Even being a couple days removed from the completion of the Auto Club 400, there are still some thoughts that I am left pondering based on what happened. So with that, let’s see what each of those thoughts are.
In the span of the last 50 laps of the race, there were a total of four debris cautions – 47 laps to go, 16 laps to go, two laps to go and the first attempt at the Green-White-Checkered. Only in one of those instances was the debris shown – Kyle Larson’s back bumper on the first GWC attempt after he got into the wall. However, on each of the other attempts, no debris was shown. Call the black helicopters immediately!
Though while it was something that wasn’t noticed by fans and the tv cameras, NASCAR stands by their statement that the debris was noticed.
“We got multiple reports over the radio and confirmed there was a piece of material, something, in the racing groove,” Sprint Cup Series Director Richard Buck said on the caution with two laps to go. “So we went ahead and called the caution. By the time we called the caution, somebody hit it. I don’t have it back yet, I don’t have the piece back yet. But we always ask the safety and cleanup crews to return that stuff. But there were multiple reports.”
There are also drivers that reported seeing the debris, as well.
Integrity is something that is very important. We’ve seen it with the new pit road rules in making sure to show replays to showcase the penalties that drivers are assessed on pit road. It’s why we have replays of wrecks to determine just exactly what happened. Now TV needs to step it up and make it happen when it comes to debris, or else we may see a dwindling of fans due to thinking of conspiracy theories.
To Race To The Flag Or Not
With the white flag in the air as the leaders were in turns one and two, Greg Biffle would wreck on the frontstretch. Rather than throwing the caution for the incident, NASCAR let the race continue, with Biffle moving before the field returned to the frontstretch. Addressing the media afterwards, Buck says the patience in throwing the caution is a result of NASCAR always using the most effort possible to have the race end under green.
“I mean, safety is number one. We always make our best effort to let it race back,” he said. “We had well over a mile. The leaders were coming off of two. We have multiple people in the tower watching multiple things. We’re all communicating very quickly and at a high level.
“We could see the cars coming off of two. We were watching the frontstretch. Biffle got it started back up, got it turned around and headed off. We have two folks in the flag stand that were right there on top of it, so we had a bird’s eye view from their perspective that there was no debris there and we could let it come back and come back to a natural finish.”
While they were able to race back to the flag this weekend, they weren’t allowed earlier this year at Daytona International Speedway. A wreck happened on the backstretch, behind the leaders, on the white flag and NASCAR immediately threw the caution.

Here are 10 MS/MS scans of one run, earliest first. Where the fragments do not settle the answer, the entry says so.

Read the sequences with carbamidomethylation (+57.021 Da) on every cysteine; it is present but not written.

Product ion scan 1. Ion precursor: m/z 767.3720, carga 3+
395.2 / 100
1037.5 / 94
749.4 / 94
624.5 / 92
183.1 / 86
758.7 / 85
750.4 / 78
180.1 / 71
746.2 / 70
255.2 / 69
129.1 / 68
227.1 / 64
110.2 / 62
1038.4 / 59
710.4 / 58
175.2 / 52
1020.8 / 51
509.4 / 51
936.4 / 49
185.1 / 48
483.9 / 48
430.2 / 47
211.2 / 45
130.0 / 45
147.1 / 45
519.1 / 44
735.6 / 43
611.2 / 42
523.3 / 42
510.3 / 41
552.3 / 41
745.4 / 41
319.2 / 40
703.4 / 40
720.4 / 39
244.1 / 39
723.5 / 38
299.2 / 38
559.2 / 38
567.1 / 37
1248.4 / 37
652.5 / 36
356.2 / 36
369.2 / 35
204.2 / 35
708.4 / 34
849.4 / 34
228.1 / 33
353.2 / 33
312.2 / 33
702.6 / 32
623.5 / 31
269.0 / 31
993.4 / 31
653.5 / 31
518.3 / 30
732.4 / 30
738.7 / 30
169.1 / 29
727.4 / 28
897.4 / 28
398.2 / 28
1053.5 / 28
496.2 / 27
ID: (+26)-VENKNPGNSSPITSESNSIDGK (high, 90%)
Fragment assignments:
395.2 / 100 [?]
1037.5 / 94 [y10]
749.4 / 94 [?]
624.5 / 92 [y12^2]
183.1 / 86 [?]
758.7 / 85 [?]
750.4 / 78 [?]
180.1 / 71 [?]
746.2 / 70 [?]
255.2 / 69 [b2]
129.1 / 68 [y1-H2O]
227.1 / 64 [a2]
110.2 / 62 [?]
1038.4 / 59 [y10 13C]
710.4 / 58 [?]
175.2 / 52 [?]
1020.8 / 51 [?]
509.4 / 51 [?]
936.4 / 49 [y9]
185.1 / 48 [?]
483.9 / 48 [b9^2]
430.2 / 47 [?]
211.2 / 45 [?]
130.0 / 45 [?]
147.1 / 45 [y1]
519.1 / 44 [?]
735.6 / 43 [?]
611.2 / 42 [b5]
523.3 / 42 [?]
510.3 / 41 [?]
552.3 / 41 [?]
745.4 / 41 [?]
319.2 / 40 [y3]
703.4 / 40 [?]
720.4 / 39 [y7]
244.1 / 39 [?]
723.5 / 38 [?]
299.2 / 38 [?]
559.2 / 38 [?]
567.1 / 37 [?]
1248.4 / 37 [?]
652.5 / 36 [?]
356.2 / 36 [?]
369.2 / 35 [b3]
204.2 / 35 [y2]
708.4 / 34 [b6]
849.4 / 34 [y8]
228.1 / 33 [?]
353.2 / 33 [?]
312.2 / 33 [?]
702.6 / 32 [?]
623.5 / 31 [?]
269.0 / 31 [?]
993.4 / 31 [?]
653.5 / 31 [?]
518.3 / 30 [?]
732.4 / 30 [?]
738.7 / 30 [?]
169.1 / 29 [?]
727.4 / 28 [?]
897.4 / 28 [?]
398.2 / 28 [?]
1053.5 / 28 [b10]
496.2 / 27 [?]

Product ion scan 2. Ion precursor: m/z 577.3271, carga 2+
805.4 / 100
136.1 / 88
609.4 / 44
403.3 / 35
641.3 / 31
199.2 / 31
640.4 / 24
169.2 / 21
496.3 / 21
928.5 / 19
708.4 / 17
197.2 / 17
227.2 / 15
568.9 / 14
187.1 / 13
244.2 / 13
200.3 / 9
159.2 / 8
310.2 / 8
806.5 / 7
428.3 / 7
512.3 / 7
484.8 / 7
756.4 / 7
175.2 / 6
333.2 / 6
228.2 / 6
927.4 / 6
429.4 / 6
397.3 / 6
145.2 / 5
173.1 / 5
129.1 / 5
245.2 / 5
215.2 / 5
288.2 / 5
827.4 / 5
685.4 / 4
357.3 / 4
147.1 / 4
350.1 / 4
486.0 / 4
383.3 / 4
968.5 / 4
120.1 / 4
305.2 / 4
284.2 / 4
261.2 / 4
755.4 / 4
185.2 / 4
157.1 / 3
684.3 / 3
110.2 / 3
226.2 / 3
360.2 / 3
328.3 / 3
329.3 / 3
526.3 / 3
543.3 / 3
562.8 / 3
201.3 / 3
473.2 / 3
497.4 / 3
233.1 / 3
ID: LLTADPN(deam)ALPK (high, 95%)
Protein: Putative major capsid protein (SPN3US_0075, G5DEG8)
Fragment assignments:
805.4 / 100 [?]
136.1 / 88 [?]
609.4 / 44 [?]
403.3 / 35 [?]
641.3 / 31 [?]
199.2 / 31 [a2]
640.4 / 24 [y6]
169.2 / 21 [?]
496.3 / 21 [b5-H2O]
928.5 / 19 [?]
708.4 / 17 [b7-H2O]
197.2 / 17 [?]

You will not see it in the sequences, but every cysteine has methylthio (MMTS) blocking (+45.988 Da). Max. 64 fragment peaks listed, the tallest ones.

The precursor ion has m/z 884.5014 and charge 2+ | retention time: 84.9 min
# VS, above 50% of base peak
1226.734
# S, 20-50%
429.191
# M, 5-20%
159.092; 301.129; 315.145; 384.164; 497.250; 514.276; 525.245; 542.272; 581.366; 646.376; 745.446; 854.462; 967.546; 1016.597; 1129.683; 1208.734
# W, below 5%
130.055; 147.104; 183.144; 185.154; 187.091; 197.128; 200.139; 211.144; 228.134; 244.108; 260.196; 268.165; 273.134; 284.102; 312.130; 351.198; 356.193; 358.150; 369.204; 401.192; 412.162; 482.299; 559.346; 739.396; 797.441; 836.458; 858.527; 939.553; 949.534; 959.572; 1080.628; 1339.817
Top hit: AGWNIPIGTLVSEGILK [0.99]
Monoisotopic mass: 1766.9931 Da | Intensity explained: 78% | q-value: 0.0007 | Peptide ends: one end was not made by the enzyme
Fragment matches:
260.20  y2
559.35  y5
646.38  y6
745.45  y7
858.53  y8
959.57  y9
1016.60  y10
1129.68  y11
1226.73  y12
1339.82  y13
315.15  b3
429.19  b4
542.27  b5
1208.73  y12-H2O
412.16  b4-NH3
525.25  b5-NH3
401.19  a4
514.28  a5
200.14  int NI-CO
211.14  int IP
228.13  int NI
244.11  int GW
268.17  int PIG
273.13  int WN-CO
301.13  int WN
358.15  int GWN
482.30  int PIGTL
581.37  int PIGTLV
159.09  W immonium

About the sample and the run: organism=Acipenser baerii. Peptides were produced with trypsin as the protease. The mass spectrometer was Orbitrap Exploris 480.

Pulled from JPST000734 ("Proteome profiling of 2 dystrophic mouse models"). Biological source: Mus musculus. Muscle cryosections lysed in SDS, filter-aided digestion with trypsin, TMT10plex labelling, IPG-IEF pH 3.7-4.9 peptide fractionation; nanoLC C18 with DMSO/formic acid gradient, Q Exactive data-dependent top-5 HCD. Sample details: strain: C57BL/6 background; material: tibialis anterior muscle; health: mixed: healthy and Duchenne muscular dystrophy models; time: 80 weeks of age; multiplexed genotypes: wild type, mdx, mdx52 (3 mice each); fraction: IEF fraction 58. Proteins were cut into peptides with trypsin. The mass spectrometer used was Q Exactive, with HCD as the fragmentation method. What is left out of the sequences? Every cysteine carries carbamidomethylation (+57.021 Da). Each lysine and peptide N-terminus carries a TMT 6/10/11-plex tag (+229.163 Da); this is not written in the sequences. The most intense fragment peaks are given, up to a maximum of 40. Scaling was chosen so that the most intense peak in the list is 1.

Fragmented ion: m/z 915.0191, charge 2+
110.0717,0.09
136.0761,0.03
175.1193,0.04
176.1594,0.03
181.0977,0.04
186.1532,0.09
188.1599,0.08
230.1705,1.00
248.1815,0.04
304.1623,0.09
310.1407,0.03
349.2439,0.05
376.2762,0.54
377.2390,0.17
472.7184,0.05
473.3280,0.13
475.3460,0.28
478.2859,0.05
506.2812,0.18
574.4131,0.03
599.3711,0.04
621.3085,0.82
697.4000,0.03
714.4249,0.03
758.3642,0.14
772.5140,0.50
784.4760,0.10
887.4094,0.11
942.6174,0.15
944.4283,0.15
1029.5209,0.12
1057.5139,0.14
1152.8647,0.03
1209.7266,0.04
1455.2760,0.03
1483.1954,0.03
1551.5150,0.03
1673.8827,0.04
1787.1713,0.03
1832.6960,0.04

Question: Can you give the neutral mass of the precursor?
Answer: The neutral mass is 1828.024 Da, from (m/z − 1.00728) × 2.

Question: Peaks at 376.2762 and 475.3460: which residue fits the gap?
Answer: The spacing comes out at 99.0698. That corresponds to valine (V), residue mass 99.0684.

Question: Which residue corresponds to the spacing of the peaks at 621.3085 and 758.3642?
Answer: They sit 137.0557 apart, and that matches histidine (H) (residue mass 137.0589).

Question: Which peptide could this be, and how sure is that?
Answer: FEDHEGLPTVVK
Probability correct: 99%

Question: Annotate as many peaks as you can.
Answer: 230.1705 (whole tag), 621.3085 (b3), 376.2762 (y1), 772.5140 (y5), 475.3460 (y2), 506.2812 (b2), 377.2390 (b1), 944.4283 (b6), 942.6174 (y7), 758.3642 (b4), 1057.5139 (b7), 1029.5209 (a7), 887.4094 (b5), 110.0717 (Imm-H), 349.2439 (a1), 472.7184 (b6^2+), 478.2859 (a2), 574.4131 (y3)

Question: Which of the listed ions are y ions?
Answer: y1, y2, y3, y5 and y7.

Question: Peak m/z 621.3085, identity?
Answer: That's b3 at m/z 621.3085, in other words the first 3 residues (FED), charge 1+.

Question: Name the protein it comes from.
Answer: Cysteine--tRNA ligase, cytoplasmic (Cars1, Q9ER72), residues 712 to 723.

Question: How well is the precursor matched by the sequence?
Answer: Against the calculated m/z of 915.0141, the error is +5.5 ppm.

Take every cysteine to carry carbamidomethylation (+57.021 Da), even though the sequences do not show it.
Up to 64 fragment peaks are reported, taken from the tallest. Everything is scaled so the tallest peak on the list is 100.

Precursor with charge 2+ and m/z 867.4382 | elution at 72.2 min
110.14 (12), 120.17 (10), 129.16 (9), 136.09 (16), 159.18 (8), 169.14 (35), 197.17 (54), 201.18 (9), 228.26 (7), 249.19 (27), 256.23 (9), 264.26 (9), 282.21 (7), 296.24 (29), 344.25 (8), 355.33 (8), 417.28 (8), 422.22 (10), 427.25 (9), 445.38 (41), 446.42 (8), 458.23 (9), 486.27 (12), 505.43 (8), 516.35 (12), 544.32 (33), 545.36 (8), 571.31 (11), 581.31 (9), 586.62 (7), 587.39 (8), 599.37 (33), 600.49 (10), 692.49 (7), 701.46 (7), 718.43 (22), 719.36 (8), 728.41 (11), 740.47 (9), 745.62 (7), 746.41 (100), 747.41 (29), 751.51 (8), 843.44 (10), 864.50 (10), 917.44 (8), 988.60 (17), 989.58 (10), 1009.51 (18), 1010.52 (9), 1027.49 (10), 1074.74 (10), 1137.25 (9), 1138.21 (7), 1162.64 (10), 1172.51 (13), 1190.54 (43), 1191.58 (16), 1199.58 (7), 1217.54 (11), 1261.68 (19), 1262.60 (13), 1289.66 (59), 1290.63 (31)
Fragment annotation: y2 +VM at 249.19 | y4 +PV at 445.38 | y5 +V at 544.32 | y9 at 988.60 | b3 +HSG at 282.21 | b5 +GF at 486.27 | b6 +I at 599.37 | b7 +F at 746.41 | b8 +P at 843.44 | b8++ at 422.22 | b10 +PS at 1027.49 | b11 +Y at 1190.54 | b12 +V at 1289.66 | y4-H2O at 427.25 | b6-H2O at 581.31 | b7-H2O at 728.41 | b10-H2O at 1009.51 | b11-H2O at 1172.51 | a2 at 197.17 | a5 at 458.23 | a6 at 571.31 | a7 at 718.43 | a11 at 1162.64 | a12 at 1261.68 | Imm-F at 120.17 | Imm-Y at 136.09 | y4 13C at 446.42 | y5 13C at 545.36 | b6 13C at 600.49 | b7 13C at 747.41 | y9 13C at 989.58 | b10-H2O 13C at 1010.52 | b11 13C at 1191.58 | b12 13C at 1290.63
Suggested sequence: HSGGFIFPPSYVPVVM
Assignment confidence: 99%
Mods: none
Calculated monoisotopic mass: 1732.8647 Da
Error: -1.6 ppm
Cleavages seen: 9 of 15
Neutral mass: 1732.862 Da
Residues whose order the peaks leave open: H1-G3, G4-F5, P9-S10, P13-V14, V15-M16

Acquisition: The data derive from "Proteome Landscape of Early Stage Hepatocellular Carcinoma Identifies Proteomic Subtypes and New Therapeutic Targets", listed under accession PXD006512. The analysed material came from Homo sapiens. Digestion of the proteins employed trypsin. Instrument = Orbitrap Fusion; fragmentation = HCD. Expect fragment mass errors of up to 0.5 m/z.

So why did they throw it there and not here? “Safety is number one” is the key to that. There were drivers that wrecked really hard at Daytona – what if one of them was injured? The safety crew is not allowed to dispatch to the scene till the caution flag is displayed. That was why teh caution was displayed in allowing safety officials to immediately tend to drivers. In contrast, no driver was injured as while Biffle made contact the wall, it wasn’t injury endangering and he was able to get going.
Joey Logano would suffer a penalty late in the race, that essentially turned a chance to win the race and finish in the top-five into a finish in seventh. The penalty – uncontrollable tire. Upon looking at the review, the pit crew member did let the tire go for a bit – but it never left the box and rolled in control back to the pit wall. Was the penalty fair?
Hamlin also got caught by the same penalty, finishing 28th. His replay, though, showed the tire leaving the pit box just a bit. However, it was a penalty that was argued by crew chief Dave Rogers.
“In years past, that would be a common sense rule and the tie goes to the runner,” Rogers said. “That’s what NASCAR emphasized this off-season when we expressed our concerns over this system – black or white, ball or strike type of a deal. NASCAR assured us that they would use common sense and things wouldn’t change and I can certainly tell you that last year that wouldn’t have been called so that’s a frustration. I don’t know if it’s me getting used to a new system or NASCAR pushing harder for the ball or strike and the tie is not going to go to the runner.”
Perhaps NASCAR needs to look at their calls and see what’s going on as based on Rogers comments and Logano’s situation, NASCAR may be dealing a hand of control that is a little too strong.